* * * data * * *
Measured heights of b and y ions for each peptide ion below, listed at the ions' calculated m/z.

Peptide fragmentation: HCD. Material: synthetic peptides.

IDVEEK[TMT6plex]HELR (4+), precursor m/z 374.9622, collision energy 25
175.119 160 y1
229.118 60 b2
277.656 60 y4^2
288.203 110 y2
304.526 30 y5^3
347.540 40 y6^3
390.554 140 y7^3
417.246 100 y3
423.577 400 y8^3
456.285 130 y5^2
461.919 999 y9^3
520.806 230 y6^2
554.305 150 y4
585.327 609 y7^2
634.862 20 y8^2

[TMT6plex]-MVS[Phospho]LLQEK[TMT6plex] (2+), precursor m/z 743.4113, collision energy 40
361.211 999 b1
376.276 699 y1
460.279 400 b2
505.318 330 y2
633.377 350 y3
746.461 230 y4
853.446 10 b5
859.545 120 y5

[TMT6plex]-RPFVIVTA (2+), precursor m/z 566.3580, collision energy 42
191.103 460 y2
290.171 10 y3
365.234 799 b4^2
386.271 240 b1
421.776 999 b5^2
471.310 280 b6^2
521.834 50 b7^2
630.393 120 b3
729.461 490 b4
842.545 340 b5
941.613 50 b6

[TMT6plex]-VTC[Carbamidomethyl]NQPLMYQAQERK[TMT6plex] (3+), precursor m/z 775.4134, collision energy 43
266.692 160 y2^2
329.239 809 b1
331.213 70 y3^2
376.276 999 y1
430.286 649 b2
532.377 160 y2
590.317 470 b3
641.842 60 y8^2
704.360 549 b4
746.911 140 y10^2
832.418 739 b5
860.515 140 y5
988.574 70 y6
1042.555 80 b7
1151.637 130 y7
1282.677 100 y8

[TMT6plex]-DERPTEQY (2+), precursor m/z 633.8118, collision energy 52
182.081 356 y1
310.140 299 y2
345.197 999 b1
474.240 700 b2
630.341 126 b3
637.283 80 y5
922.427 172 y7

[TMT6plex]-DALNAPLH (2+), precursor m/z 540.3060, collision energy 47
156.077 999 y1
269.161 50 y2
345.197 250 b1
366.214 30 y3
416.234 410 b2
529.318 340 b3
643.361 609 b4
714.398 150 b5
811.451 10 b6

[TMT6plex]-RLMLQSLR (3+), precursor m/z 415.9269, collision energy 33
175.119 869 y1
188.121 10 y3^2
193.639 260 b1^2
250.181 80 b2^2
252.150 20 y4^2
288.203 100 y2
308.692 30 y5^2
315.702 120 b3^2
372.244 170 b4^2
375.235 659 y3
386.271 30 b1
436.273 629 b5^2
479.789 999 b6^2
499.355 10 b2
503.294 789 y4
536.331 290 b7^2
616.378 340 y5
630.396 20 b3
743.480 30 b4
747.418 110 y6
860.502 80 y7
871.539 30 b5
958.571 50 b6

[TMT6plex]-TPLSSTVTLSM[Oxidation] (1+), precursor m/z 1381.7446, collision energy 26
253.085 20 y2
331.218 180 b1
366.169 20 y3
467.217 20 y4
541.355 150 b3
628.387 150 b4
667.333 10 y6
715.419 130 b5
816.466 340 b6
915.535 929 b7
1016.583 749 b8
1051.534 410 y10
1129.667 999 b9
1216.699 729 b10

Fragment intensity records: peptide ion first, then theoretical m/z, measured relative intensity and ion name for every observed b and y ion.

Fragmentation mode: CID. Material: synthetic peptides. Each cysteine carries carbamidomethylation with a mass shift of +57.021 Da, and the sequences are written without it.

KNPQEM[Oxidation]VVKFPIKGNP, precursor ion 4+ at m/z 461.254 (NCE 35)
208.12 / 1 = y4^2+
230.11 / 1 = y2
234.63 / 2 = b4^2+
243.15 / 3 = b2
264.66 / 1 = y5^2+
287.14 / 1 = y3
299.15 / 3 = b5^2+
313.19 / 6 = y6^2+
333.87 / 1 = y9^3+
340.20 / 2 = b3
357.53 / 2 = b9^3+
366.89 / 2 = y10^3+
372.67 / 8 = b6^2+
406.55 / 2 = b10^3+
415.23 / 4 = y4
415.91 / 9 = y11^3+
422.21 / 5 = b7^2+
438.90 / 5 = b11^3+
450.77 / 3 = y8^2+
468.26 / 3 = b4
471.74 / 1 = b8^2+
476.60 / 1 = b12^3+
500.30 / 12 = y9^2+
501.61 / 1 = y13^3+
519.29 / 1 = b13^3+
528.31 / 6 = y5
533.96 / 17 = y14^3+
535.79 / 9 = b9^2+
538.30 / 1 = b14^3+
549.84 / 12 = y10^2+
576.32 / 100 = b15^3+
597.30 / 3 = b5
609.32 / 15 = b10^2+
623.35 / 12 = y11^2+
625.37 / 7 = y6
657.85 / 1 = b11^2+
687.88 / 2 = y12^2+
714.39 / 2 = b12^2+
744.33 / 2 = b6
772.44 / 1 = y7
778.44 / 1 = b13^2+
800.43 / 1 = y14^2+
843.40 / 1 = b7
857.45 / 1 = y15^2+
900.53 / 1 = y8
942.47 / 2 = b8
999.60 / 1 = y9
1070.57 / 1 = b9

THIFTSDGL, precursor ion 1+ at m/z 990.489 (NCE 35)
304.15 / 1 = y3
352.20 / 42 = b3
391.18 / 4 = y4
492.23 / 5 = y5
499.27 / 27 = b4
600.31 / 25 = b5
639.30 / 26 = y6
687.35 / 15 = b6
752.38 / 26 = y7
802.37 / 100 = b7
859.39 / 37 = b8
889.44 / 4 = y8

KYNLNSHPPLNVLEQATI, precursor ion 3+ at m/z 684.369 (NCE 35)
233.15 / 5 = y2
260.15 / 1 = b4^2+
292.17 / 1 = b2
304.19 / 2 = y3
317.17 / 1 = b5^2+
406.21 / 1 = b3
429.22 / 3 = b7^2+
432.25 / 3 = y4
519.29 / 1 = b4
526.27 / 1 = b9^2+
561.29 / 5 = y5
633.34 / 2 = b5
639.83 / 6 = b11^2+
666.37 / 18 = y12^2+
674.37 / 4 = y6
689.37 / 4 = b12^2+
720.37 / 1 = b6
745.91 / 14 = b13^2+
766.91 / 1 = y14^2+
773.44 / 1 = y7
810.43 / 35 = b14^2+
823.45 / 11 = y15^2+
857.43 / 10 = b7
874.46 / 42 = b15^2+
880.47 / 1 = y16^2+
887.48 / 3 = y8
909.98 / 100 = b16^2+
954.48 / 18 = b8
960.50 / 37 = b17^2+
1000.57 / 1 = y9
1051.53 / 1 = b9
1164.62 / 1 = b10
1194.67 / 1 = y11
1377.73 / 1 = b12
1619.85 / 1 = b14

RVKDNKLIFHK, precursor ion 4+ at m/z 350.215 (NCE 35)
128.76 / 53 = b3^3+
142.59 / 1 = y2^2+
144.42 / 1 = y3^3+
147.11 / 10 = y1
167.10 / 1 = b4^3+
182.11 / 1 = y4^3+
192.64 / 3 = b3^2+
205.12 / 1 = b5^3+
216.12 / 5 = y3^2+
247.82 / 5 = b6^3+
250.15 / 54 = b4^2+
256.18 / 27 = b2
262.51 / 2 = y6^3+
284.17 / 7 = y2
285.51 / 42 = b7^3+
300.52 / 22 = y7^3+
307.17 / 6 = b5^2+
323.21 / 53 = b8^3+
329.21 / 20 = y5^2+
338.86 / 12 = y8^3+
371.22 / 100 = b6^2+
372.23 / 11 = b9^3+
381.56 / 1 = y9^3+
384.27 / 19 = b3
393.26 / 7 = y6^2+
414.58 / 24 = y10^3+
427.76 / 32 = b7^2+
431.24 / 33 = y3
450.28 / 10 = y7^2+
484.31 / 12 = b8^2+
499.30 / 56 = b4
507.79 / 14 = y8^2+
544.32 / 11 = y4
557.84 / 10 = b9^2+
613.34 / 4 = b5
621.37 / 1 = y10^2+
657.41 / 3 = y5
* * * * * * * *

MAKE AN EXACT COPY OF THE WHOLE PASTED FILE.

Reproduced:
Measured heights of b and y ions for each peptide ion below, listed at the ions' calculated m/z.

Peptide fragmentation: HCD. Material: synthetic peptides.

IDVEEK[TMT6plex]HELR (4+), precursor m/z 374.9622, collision energy 25
175.119 160 y1
229.118 60 b2
277.656 60 y4^2
288.203 110 y2
304.526 30 y5^3
347.540 40 y6^3
390.554 140 y7^3
417.246 100 y3
423.577 400 y8^3
456.285 130 y5^2
461.919 999 y9^3
520.806 230 y6^2
554.305 150 y4
585.327 609 y7^2
634.862 20 y8^2

[TMT6plex]-MVS[Phospho]LLQEK[TMT6plex] (2+), precursor m/z 743.4113, collision energy 40
361.211 999 b1
376.276 699 y1
460.279 400 b2
505.318 330 y2
633.377 350 y3
746.461 230 y4
853.446 10 b5
859.545 120 y5

[TMT6plex]-RPFVIVTA (2+), precursor m/z 566.3580, collision energy 42
191.103 460 y2
290.171 10 y3
365.234 799 b4^2
386.271 240 b1
421.776 999 b5^2
471.310 280 b6^2
521.834 50 b7^2
630.393 120 b3
729.461 490 b4
842.545 340 b5
941.613 50 b6

[TMT6plex]-VTC[Carbamidomethyl]NQPLMYQAQERK[TMT6plex] (3+), precursor m/z 775.4134, collision energy 43
266.692 160 y2^2
329.239 809 b1
331.213 70 y3^2
376.276 999 y1
430.286 649 b2
532.377 160 y2
590.317 470 b3
641.842 60 y8^2
704.360 549 b4
746.911 140 y10^2
832.418 739 b5
860.515 140 y5
988.574 70 y6
1042.555 80 b7
1151.637 130 y7
1282.677 100 y8

[TMT6plex]-DERPTEQY (2+), precursor m/z 633.8118, collision energy 52
182.081 356 y1
310.140 299 y2
345.197 999 b1
474.240 700 b2
630.341 126 b3
637.283 80 y5
922.427 172 y7

[TMT6plex]-DALNAPLH (2+), precursor m/z 540.3060, collision energy 47
156.077 999 y1
269.161 50 y2
345.197 250 b1
366.214 30 y3
416.234 410 b2
529.318 340 b3
643.361 609 b4
714.398 150 b5
811.451 10 b6

[TMT6plex]-RLMLQSLR (3+), precursor m/z 415.9269, collision energy 33
175.119 869 y1
188.121 10 y3^2
193.639 260 b1^2
250.181 80 b2^2
252.150 20 y4^2
288.203 100 y2
308.692 30 y5^2
315.702 120 b3^2
372.244 170 b4^2
375.235 659 y3
386.271 30 b1
436.273 629 b5^2
479.789 999 b6^2
499.355 10 b2
503.294 789 y4
536.331 290 b7^2
616.378 340 y5
630.396 20 b3
743.480 30 b4
747.418 110 y6
860.502 80 y7
871.539 30 b5
958.571 50 b6

[TMT6plex]-TPLSSTVTLSM[Oxidation] (1+), precursor m/z 1381.7446, collision energy 26
253.085 20 y2
331.218 180 b1
366.169 20 y3
467.217 20 y4
541.355 150 b3
628.387 150 b4
667.333 10 y6
715.419 130 b5
816.466 340 b6
915.535 929 b7
1016.583 749 b8
1051.534 410 y10
1129.667 999 b9
1216.699 729 b10

Fragment intensity records: peptide ion first, then theoretical m/z, measured relative intensity and ion name for every observed b and y ion.

Fragmentation mode: CID. Material: synthetic peptides. Each cysteine carries carbamidomethylation with a mass shift of +57.021 Da, and the sequences are written without it.

KNPQEM[Oxidation]VVKFPIKGNP, precursor ion 4+ at m/z 461.254 (NCE 35)
208.12 / 1 = y4^2+
230.11 / 1 = y2
234.63 / 2 = b4^2+
243.15 / 3 = b2
264.66 / 1 = y5^2+
287.14 / 1 = y3
299.15 / 3 = b5^2+
313.19 / 6 = y6^2+
333.87 / 1 = y9^3+
340.20 / 2 = b3
357.53 / 2 = b9^3+
366.89 / 2 = y10^3+
372.67 / 8 = b6^2+
406.55 / 2 = b10^3+
415.23 / 4 = y4
415.91 / 9 = y11^3+
422.21 / 5 = b7^2+
438.90 / 5 = b11^3+
450.77 / 3 = y8^2+
468.26 / 3 = b4
471.74 / 1 = b8^2+
476.60 / 1 = b12^3+
500.30 / 12 = y9^2+
501.61 / 1 = y13^3+
519.29 / 1 = b13^3+
528.31 / 6 = y5
533.96 / 17 = y14^3+
535.79 / 9 = b9^2+
538.30 / 1 = b14^3+
549.84 / 12 = y10^2+
576.32 / 100 = b15^3+
597.30 / 3 = b5
609.32 / 15 = b10^2+
623.35 / 12 = y11^2+
625.37 / 7 = y6
657.85 / 1 = b11^2+
687.88 / 2 = y12^2+
714.39 / 2 = b12^2+
744.33 / 2 = b6
772.44 / 1 = y7
778.44 / 1 = b13^2+
800.43 / 1 = y14^2+
843.40 / 1 = b7
857.45 / 1 = y15^2+
900.53 / 1 = y8
942.47 / 2 = b8
999.60 / 1 = y9
1070.57 / 1 = b9

THIFTSDGL, precursor ion 1+ at m/z 990.489 (NCE 35)
304.15 / 1 = y3
352.20 / 42 = b3
391.18 / 4 = y4
492.23 / 5 = y5
499.27 / 27 = b4
600.31 / 25 = b5
639.30 / 26 = y6
687.35 / 15 = b6
752.38 / 26 = y7
802.37 / 100 = b7
859.39 / 37 = b8
889.44 / 4 = y8

KYNLNSHPPLNVLEQATI, precursor ion 3+ at m/z 684.369 (NCE 35)
233.15 / 5 = y2
260.15 / 1 = b4^2+
292.17 / 1 = b2
304.19 / 2 = y3
317.17 / 1 = b5^2+
406.21 / 1 = b3
429.22 / 3 = b7^2+
432.25 / 3 = y4
519.29 / 1 = b4
526.27 / 1 = b9^2+
561.29 / 5 = y5
633.34 / 2 = b5
639.83 / 6 = b11^2+
666.37 / 18 = y12^2+
674.37 / 4 = y6
689.37 / 4 = b12^2+
720.37 / 1 = b6
745.91 / 14 = b13^2+
766.91 / 1 = y14^2+
773.44 / 1 = y7
810.43 / 35 = b14^2+
823.45 / 11 = y15^2+
857.43 / 10 = b7
874.46 / 42 = b15^2+
880.47 / 1 = y16^2+
887.48 / 3 = y8
909.98 / 100 = b16^2+
954.48 / 18 = b8
960.50 / 37 = b17^2+
1000.57 / 1 = y9
1051.53 / 1 = b9
1164.62 / 1 = b10
1194.67 / 1 = y11
1377.73 / 1 = b12
1619.85 / 1 = b14

RVKDNKLIFHK, precursor ion 4+ at m/z 350.215 (NCE 35)
128.76 / 53 = b3^3+
142.59 / 1 = y2^2+
144.42 / 1 = y3^3+
147.11 / 10 = y1
167.10 / 1 = b4^3+
182.11 / 1 = y4^3+
192.64 / 3 = b3^2+
205.12 / 1 = b5^3+
216.12 / 5 = y3^2+
247.82 / 5 = b6^3+
250.15 / 54 = b4^2+
256.18 / 27 = b2
262.51 / 2 = y6^3+
284.17 / 7 = y2
285.51 / 42 = b7^3+
300.52 / 22 = y7^3+
307.17 / 6 = b5^2+
323.21 / 53 = b8^3+
329.21 / 20 = y5^2+
338.86 / 12 = y8^3+
371.22 / 100 = b6^2+
372.23 / 11 = b9^3+
381.56 / 1 = y9^3+
384.27 / 19 = b3
393.26 / 7 = y6^2+
414.58 / 24 = y10^3+
427.76 / 32 = b7^2+
431.24 / 33 = y3
450.28 / 10 = y7^2+
484.31 / 12 = b8^2+
499.30 / 56 = b4
507.79 / 14 = y8^2+
544.32 / 11 = y4
557.84 / 10 = b9^2+
613.34 / 4 = b5
621.37 / 1 = y10^2+
657.41 / 3 = y5